The narrative is a scribe's dream. The NBA Finals serve as a battleground for basketball's soul, as a detachment of hired hardwood assassins encounter a band of brothers from America's heartland. The mercenaries from Miami, valuing star power over synergy, against a squad of homegrown hoopsters embracing the tenets of teamwork. A chronicle of good versus evil that pens itself.
Alas, such broad, and somewhat erroneous characterizations fail to properly paint the picture of this clash of behemoth ballers. And nowhere have inaccurate epithets been applied more than in the case of LeBron James.
Despite securing his third MVP hardware in four years, the already-amplified microscope King James functions under was magnified after losing three straight games to the Boston Celtics in the Eastern Conference Finals. Never mind James' averages of 31.8 points, 10 rebounds, four assists, 1.6 blocks and 1.4 steals through the series' first five games.
In the mentalities of the media and Miami detractors, James' less-than-powerful presence in the latter stages of contests correlated to cries of "choker" for the eight-time All-Star. And to some extent, there's validity to these arguments, but most accusations lacked any semblance of rationale and bordered on hyperbole.
However, these assertions were silenced by a playoff performance for the ages, dropping 45 points, 15 boards and five dimes in hostile Beantown territory in Game 6, tying the series at three apiece and forcing a return to South Beach.
As icing on the cake, James displayed a steady and surgical procedure on the aging Celtics in the finale, as his 31 points and 12 rebounds vaulted Miami back into the Finals. Dwyane Wade remains one of the game's most dynamic drivers to the hole, and Chris Bosh's inside-out acumen, albeit slightly strained thanks to an abdomen issue, gives the Heat an almost-unparalleled advantage spreading the floor offensively.
But regardless of the dexterity displayed by the two stars, as well as respected role-players like Mario Chalmers, Udonis Haslem and Shane Battier, the postseason has served as a platform for LeBron to affirm his authority as the alpha male in Miami.
James is not the only entity raising his game to new heights this spring. Fresh off his third straight scoring title, Kevin Durant entered the playoffs looking to avenge last season's fall in the conference finals.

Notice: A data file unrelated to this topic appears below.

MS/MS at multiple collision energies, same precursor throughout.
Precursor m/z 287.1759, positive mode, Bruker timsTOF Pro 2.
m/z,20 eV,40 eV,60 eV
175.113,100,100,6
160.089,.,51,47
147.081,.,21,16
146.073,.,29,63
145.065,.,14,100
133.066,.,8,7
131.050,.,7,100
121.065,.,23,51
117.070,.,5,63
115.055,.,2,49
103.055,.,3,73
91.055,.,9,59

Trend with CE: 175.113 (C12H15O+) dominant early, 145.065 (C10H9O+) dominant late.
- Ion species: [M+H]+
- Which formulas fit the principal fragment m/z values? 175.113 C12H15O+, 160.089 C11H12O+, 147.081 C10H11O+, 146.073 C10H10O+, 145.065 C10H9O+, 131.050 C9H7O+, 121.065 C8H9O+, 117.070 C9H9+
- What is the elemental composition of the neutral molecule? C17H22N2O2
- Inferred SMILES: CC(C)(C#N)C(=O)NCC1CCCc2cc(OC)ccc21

Though Durant and the Thunder took care of business against the Mavericks and Lakers in quick fashion in the first two rounds, Oklahoma City arrived in the Western Conference Finals with an unresolved underlying issue, one extraordinarily rare for a lineup of this pedigree to possess: What, exactly, was the team's identity?
The matter concerning the dichotomy between Durant and guard Russell Westbrook was certainly not new (although, it should be noted, a theme that was not quite settled), but the ongoing emergence of James Harden brought the roster's interaction and involvement to new light.
Mainly, was the evolvement of individual games hurting the collaboration of the club? This theme was brought to the forefront after the Thunder found themselves down 0-2 to the Spurs. With Westbrook's trigger-happy parade (17-for-45) he was leading roundball pundits to deduce the OKC squad claiming they would never reach their potential with their current construction.
Yet, from this disorder Durant put any apprehension to rest, taking over offensive control despite the in-your-face ambience of Spurs' defender Stephen Jackson. Thus, averaging over 32 points over the last three games of the series to send the Thunder to the Finals for the franchise's first time since changing zip codes.
Better yet, Westbrook finally seemed to grasp his responsibility as facilitator, dishing out almost eight assists in OKC's four victories and renouncing the primary scoring duty to Durant. Harden's instant offense off the bench and deftness from downtown cannot be overlooked, nor can Westbrook's battery of jumpers, speed and defense. However, whatever debate lingered on the Thunder's hierarchy was alleviated this past week, with Durant standing firm, holding the proverbial conch.
So who will be the last man standing to earn the Association's coronation as champions of the world? According to the award-winning WhatIfSports.com simulation engine, a seven-game series is the most likely outcome, with the Oklahoma City Thunder coming out on top 56 percent of the time.
He's got the scoring awards, the All-Star accolades and a gold medal from international competition. Add "NBA Champion" to the Durantula's resume.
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